Dockless bikes, rentable bikes that can be picked up and left anywhere, may sound innovative and like something that may be a part of future urban and transit design, but for the time being, the bikes seem to be taking over the sidewalks more than they are taking over the streets and bike lanes, according to The New York Post, Some have even been quick to break down or go missing in action.
Uber, the popular ride-sharing company that’s already known for being partially responsible for the influx of tens of thousands of extra vehicles in the city because of ride shares, operates one of the dockless bike companies, JUMP. The company put 100 dockless bikes around Fordham University in the Bronx, which makes sense near a university and in the central Bronx where east-west travel can be difficult, and even north-south travel by subway could require making transfers that are out of the way. It didn’t take long for almost 10 of the bikes to become completely unaccounted for though as they went missing. Some bikes already don’t work or fell into a state of disrepair.
“They should come out and fix them — they’re here for nothing now,” Fordham student Natalia Amaro said. She would be one of many paying customers that could help companies like JUMP succeed, that is if the bikes can actually become reliable.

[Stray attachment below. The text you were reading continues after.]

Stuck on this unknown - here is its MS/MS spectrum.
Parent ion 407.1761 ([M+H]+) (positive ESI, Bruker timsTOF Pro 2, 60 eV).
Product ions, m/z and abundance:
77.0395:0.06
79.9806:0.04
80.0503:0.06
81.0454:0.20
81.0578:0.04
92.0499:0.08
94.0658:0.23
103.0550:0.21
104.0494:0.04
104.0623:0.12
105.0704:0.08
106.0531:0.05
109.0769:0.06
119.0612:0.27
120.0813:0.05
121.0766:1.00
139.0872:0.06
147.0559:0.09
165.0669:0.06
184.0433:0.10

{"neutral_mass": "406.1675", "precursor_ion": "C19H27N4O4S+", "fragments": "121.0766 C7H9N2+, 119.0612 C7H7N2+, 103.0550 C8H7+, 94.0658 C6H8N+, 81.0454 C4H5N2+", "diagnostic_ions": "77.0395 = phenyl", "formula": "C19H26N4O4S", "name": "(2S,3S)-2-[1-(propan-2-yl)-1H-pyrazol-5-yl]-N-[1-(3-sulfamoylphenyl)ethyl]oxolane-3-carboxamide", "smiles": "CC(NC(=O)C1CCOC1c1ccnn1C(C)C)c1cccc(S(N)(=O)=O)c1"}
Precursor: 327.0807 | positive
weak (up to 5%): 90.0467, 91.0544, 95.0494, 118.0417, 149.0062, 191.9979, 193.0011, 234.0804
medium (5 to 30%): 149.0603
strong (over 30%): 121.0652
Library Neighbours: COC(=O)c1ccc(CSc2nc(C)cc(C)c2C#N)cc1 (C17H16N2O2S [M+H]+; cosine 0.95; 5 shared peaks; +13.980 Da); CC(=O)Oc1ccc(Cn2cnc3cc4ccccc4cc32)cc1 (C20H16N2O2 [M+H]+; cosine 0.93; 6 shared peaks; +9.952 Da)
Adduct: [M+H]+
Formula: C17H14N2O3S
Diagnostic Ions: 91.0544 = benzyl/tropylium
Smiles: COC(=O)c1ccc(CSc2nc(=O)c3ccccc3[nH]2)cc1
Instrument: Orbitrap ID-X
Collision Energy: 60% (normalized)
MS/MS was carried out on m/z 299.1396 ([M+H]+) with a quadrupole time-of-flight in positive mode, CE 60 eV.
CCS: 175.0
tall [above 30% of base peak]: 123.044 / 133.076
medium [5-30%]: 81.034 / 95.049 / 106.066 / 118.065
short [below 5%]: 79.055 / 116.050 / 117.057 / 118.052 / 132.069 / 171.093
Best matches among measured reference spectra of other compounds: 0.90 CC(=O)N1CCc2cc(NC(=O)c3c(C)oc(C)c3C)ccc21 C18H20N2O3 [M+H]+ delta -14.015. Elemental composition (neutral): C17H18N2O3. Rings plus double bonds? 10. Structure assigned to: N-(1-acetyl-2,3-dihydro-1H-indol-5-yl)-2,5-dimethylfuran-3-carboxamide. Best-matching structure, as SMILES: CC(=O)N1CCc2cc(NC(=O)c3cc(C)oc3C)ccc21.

JUMP and four more companies are providing the dockless bike services to areas where Citi Bikes currently do not do business. One of the companies, Lime, seems to be off to a better start. On any nice weekend, anyone traveling up the lovely rail trails that run from Van Cortlandt Park through Westchester and part of Putnam County will find a number of these Lime bikes sitting on the paved trail.
Another company, Pace, provides service way out in southern Queens at the beach down in the Rockaways, though there are aspects of the program that irk some residents.
“They drop them off outside any house or in the middle of the streets and leave them there until someone takes them again,” Rockaway resident Mike McCann, said, adding that the bikes “could be there for three nights.”
Dockless-bike users can facilitate everything through the app, and bikes not in use can lock, which is why they can simply be left wherever the rider pleases, waiting for the next rider to pick it up or for the company to eventually come get the bike.
City officials are deciding how to best move forward.
“We are currently in the evaluation period of the pilot program, and based on company performances, will make a determination on future steps — including the possibility of not moving forward or an expanded pilot,” said Department of Transportation spokesman Alana Morales.
Uber officials said to expect an additional 100 bikes in the Bronx and for fixes to come.
By: Colby Seda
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